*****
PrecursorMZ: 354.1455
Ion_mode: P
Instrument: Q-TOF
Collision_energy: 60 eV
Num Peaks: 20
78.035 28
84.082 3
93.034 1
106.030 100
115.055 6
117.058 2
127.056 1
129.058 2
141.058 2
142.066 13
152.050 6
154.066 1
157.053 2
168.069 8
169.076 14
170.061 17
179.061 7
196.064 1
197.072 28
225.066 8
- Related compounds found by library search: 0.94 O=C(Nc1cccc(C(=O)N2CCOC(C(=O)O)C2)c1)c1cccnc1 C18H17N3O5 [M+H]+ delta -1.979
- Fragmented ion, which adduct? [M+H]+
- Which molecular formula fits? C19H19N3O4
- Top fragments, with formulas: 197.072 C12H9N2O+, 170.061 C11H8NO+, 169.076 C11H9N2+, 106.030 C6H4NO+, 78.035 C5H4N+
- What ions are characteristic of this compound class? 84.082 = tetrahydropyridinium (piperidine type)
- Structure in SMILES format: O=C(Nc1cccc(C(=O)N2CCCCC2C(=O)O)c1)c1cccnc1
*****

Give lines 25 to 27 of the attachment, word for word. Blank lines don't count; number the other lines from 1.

225.066 8
- Related compounds found by library search: 0.94 O=C(Nc1cccc(C(=O)N2CCOC(C(=O)O)C2)c1)c1cccnc1 C18H17N3O5 [M+H]+ delta -1.979
- Fragmented ion, which adduct? [M+H]+